Christmas Island in the Indian Ocean.
"Initial reports indicate 95 people have been recovered from the water including two deceased persons and two critically injured persons," home affairs minister Jason Clare said.
He added that they were being transferred to an immigration facility on Christmas Island, but did not give any details on nationalities, although in the past they have mostly come from Iran, Iraq, Afghanistan and Sri Lanka.
"The people will undergo initial health, security and identity checks and their reasons for travel will be established," said Clare.
He said an air and sea search was continuing, although it was not clear if anyone was still missing.
Christmas Island administrator Jon Stanhope told ABC it was fortunate that the customs vessel Ocean Protector was close to the boat when it went down and was able to respond quickly.
"Customs and Border Protection were aware that the vessel was approaching the island," he said.
"The Ocean Protector was approaching the scene at the time the boat capsized. I think it's a very fortunate coincidence that customs were within the vicinity and were able to respond very quickly.
"My understanding is that all of the asylum-seekers were in the water when the Ocean Protector arrived."
Australia is facing a steady influx of asylum-seekers arriving by boat, many of whom use Indonesia as a transit hub, paying people-smugglers for passage on leaky wooden vessels after fleeing their home countries.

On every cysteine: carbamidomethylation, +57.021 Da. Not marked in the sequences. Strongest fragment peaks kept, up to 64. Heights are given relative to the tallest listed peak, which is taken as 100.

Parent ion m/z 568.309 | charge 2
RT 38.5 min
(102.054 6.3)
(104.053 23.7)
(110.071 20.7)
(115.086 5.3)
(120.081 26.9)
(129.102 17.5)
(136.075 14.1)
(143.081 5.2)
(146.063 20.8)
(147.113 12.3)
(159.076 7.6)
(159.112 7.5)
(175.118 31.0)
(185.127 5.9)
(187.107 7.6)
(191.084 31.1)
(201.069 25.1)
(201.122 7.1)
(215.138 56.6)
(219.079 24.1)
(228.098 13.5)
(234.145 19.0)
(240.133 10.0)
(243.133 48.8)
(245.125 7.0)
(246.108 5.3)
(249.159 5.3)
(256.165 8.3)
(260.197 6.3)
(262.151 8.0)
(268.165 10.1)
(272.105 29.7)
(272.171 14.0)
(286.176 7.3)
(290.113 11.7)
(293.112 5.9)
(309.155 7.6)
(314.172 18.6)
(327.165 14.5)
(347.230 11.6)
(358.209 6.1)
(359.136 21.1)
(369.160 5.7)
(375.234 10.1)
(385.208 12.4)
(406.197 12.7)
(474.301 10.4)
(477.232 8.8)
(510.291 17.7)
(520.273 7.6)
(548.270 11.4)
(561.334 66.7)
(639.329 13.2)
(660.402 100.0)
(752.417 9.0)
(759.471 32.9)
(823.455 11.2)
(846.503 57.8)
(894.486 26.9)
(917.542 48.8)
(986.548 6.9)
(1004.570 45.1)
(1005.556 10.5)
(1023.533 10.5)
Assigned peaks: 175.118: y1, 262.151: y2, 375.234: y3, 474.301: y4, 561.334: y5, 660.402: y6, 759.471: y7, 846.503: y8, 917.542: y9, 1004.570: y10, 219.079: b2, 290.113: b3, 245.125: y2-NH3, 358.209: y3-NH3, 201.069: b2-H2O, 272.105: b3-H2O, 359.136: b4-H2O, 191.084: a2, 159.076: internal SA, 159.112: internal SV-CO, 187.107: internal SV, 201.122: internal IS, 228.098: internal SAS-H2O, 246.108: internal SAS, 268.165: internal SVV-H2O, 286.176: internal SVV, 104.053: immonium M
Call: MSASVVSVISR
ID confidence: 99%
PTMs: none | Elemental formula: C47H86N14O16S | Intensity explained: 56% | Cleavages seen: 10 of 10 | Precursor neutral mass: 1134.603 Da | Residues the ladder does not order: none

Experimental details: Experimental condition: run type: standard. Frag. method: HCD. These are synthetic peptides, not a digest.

Hundreds have died making the treacherous journey over the past few years.
Earlier this month, a naval vessel plucked 77 asylum-seekers to safety after their boat broke up on the way to Australia.
While there has been a lull in boat arrivals in recent months due to heavy swells and poor weather, the numbers arriving are starting to spike again.
At least four boats were taken to Christmas Island over the weekend, Stanhope said, with one of them carrying 128 people.
To deter people from making the dangerous journey, the Australian government last year launched a harsh new offshore processing policy, with many boatpeople being taken to camps on Nauru and Papua New Guinea in the Pacific.
But it has been criticised by rights advocates, with Amnesty describing conditions as "appalling" while the United Nations has warned the asylum-seekers' detention was arbitrary.
Australia last year dealt with a record 17,202 asylum-seekers arriving by sea.
With the boats continuing to arrive, the conservative opposition has declared the policy a failure and said the government had lost control of Australia's borders.